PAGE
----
During a teach-in at Stony Brook University March 23, a panel of professors gave their take on the invasion of Ukraine, including perspectives on the war, propaganda efforts and the impact on American public opinion.
Orlov is a professor of Materials Science and Chemical Engineering. He is an expert on the parliament of the European Union and the government of the United Kingdom. According to him, who has many relatives still in Ukraine, a dangerous propaganda campaign has been waged by the Kremlin.
“There is one very hurtful part of the propaganda,” Orlov said. “Russians call Ukrainians Nazis. This is so offensive to the memory of the 7 million Ukrainians who died during World War II.”
According to Orlov, this is not the first time in Ukrainian history that Russians have bombarded Ukrainian territory. He also said Ukrainians are a freedom-loving people.
We live in a highly partisan, polarized context.
— Leonie Huddy
“I talked to my mom yesterday and asked her about her biggest fear,” he said. “She told me that the biggest fear she has is to be forgotten by the West because, at some point, you might get tired of the images of human suffering and stop paying attention.” Orlov added, “Ukrainians are like you. They want freedom and free enterprise, and they want to dream. Many of the Ukrainians that are fighting right now are the age of Stony Brook students and they’ve never held a rifle before in their lives.”
Huddy, distinguished professor and chair of the Department of Political Science, addressed the impact of the Ukrainian invasion on American public opinion.
“There’s a very common effect in foreign policy attitudes when the U.S. engages in war, when it sends troops to other countries, and it’s called the rally effect,” Huddy said. “There hasn’t been any rally effect by any stretch of the imagination.”
According to her, Americans are so divided and the political culture is so partisan that Americans cannot even agree on the proper foreign policy approach to the war in Ukraine.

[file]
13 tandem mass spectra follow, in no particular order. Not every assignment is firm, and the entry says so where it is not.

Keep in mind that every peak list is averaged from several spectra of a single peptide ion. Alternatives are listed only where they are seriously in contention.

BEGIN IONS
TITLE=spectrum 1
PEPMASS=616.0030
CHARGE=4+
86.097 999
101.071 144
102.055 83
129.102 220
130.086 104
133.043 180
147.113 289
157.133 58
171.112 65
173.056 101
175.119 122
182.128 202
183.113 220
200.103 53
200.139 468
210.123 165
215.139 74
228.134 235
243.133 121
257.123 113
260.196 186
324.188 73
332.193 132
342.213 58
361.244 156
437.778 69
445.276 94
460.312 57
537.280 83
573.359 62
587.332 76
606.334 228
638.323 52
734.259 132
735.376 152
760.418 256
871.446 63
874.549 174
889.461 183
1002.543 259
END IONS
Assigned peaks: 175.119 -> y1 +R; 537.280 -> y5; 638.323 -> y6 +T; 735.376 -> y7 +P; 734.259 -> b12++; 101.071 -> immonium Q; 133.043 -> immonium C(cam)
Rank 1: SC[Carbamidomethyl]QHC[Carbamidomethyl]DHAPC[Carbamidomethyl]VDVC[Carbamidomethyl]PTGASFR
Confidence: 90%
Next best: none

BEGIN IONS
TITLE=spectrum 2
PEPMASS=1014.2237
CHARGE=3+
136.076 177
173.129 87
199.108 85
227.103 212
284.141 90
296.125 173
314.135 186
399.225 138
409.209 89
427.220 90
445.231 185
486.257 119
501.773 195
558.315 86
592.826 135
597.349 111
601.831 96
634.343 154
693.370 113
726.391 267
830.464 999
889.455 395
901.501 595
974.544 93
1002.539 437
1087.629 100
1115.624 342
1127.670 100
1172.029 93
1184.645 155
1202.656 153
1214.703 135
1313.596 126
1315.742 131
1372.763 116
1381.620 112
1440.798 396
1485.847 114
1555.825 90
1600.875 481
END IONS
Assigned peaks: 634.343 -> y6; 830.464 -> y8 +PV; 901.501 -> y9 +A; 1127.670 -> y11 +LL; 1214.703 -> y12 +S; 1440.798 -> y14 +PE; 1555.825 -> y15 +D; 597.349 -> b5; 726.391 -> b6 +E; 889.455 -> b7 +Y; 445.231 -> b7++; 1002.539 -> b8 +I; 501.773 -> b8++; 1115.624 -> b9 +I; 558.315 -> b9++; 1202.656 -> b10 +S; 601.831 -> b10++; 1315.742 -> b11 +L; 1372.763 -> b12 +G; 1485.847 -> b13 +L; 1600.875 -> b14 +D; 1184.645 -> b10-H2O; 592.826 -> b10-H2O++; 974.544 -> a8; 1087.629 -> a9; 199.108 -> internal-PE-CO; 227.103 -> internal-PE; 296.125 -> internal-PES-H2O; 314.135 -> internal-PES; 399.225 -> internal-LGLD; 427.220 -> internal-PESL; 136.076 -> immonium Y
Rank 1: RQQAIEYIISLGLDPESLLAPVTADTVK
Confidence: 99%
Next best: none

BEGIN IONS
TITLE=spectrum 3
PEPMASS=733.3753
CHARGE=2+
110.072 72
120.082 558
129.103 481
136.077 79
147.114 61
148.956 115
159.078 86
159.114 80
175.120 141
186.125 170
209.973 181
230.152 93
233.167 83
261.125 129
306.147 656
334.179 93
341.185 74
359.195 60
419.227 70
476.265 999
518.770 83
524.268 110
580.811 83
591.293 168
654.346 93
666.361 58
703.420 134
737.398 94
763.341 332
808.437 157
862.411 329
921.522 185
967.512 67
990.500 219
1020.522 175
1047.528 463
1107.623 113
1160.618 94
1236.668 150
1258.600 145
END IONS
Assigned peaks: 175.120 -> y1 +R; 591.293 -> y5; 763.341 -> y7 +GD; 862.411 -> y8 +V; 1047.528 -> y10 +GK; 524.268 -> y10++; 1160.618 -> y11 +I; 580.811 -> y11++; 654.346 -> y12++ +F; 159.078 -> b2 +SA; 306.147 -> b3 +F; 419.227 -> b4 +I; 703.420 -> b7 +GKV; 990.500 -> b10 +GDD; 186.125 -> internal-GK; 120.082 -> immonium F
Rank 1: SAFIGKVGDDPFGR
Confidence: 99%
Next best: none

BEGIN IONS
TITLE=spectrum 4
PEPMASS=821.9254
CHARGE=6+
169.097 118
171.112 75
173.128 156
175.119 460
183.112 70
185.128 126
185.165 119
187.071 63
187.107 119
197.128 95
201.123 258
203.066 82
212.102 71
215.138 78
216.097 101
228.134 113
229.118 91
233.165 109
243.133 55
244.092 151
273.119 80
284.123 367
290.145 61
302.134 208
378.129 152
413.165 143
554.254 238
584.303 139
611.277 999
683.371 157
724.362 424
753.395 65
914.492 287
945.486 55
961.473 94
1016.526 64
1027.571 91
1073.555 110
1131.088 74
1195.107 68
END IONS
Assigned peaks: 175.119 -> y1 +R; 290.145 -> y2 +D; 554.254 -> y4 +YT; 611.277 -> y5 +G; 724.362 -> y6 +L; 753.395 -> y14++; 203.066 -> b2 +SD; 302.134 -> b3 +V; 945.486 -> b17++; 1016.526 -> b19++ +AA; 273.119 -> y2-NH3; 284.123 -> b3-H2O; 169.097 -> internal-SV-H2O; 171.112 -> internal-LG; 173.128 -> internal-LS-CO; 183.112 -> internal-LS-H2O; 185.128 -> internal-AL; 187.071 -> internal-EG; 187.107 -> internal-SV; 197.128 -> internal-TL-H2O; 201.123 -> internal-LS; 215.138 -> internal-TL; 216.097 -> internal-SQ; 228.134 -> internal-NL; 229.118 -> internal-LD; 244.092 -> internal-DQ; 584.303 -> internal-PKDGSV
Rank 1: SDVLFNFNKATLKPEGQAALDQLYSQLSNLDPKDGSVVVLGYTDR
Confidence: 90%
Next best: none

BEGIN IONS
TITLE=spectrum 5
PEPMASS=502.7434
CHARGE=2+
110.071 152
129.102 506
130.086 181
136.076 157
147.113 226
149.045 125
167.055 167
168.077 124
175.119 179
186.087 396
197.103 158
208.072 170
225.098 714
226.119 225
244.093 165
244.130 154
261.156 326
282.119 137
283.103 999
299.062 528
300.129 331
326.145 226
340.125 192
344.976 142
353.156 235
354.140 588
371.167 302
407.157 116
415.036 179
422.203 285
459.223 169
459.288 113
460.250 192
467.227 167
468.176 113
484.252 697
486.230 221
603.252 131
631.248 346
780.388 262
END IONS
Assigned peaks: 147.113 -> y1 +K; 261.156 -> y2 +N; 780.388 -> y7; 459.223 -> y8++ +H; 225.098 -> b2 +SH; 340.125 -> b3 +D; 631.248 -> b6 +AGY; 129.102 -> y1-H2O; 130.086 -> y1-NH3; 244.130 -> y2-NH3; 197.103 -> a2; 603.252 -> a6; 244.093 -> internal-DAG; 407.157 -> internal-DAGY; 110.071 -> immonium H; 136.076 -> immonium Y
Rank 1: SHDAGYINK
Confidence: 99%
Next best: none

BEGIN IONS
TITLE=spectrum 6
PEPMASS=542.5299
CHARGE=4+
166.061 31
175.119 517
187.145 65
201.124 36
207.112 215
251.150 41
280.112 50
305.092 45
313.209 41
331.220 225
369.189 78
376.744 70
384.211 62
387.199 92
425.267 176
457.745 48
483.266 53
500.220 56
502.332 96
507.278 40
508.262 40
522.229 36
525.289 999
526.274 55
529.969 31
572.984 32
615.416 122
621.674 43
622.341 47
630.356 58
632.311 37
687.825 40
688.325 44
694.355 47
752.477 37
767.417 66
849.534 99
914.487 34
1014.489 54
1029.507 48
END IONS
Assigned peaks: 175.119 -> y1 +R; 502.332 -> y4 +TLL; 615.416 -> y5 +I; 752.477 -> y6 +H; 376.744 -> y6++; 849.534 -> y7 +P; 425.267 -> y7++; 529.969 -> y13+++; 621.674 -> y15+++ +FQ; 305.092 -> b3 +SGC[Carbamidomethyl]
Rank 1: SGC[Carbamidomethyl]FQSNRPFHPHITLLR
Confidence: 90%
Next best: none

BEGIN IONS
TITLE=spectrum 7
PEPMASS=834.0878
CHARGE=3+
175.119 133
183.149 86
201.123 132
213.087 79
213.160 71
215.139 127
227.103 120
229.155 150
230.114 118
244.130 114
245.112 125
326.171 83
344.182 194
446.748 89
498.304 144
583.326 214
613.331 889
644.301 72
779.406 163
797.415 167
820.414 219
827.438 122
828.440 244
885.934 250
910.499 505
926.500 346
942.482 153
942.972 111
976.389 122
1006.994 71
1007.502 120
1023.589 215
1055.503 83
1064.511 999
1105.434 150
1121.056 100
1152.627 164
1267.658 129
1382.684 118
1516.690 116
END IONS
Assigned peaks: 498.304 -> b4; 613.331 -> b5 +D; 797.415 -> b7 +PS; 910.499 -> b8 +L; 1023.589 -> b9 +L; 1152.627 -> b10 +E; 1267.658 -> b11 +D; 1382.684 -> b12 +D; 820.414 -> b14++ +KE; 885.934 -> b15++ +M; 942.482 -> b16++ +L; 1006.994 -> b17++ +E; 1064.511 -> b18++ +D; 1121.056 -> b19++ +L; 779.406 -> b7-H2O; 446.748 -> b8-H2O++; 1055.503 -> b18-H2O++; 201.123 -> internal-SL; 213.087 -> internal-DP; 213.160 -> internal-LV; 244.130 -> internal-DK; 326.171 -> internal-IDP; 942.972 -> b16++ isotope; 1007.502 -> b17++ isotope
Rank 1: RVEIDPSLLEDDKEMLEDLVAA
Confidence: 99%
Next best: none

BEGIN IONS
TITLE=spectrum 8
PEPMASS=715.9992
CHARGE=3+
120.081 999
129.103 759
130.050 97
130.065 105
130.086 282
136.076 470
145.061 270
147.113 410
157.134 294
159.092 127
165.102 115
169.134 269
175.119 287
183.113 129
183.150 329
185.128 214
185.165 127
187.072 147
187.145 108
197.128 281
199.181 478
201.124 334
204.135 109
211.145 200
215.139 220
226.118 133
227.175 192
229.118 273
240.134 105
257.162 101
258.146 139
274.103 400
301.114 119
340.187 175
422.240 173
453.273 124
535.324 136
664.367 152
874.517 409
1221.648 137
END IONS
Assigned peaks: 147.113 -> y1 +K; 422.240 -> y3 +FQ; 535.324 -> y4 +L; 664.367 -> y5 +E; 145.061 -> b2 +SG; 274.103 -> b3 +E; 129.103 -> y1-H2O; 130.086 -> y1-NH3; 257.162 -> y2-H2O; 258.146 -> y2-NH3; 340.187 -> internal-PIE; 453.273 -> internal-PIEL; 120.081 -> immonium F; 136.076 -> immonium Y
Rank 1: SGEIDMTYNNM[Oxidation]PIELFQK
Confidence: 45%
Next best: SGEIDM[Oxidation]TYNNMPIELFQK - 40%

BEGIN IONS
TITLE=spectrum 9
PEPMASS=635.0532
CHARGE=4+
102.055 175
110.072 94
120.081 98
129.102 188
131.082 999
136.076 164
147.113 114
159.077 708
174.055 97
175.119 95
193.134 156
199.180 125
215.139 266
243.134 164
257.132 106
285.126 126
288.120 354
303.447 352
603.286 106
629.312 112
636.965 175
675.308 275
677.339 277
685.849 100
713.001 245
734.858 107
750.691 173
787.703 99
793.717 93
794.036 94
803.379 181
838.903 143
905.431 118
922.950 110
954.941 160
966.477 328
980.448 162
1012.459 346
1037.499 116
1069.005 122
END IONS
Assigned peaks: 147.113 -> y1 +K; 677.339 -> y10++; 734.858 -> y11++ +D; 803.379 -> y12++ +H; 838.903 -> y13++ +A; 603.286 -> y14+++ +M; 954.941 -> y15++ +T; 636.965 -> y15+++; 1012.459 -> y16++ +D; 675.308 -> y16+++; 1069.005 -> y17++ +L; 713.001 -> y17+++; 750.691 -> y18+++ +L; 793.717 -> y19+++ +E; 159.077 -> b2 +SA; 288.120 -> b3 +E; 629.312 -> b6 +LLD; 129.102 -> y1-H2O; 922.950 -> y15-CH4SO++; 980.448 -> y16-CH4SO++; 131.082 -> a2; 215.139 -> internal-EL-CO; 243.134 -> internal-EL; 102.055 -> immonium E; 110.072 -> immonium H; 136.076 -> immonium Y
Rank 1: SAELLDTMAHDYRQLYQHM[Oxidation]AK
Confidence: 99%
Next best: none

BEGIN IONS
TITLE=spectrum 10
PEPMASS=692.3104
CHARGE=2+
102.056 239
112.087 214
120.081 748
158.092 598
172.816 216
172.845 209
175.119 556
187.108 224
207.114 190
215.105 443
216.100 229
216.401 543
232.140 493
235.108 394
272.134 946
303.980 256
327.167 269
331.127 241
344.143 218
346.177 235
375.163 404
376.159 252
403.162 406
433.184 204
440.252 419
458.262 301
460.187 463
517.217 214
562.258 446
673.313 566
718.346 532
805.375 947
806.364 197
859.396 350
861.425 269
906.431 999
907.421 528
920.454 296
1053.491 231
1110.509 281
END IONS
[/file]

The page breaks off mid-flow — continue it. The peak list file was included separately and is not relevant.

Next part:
“We live in a highly partisan, polarized context,” she said. “I don’t think you can get much worse than this. Things are looking pretty bad in terms of just how divided we are.”
Huddy believes that the looming midterm elections will have a pronounced impact on how Americans address the war in Ukraine.
“One of the reasons for this is that we have congressional elections approaching,” she said. “I think the Republican Party is thinking there’s a potential for success so it’s very important not to give an inch to the Democrats right now. We have the heels dug in.”
John Frederick Bailyn
Bailyn is professor in the Linguistics Department and co-director of Virtual NYI Global Institute. According to him, the invasion of Ukraine prompted a massive effort by the Russian government to repress domestic opposition.
“February 24, 2022, was a day that has changed the course of Ukraine and also Russia forever,” Bailyn said. “Anything ‘fake’ about the war, which is entirely up to [the Kremlin], is punishable by up to 15 years in jail.”
According to Bailyn, there are plenty of Russians who support the invasion of Ukraine, but there is also a large exodus of people leaving the country.
“People have been leaving in droves,” he said. “People are all having to decide if they should leave everything they know — their entire lives. Many people are deciding to do that because this is just far beyond anything that they have seen before.”
Vladimir Putin grew up in postwar Leningrad, a city that had survived almost 900 days of siege.
— Jonathan Sanders
Sanders is associate professor in the School of Communication and Journalism and a former Moscow correspondent for CBS News. He has met the Russian president personally and described in vivid detail the psychology of the man coordinating the invasion effort.
“Vladimir Putin grew up in postwar Leningrad, a city that had survived almost 900 days of siege, a city in which his baby brother had died, a city in which rats were eating corpses and people were eating corpses,” Sanders said. “He was an individualist, an alienated, bad kid. He played with rats,” adding, “The rat is probably the best metaphor for him — not the nice little white rats that we see in the psychology labs, but really mean, vicious little rats, whose predecessors survived the second world war by eating people.”
Sanders said that the rebellious streak in Putin dates back to early childhood. According to the professor, it was highly unusual for Putin to reject the politics of his father but he did so as an act of individualism and revolt.
“Mr. Putin was an individualist,” Sanders said. “His father was a true believing Communist and young Vladimir did not join the Young Communist League, something extremely unusual.” Sanders added, “He was a hooligan, a street kid.”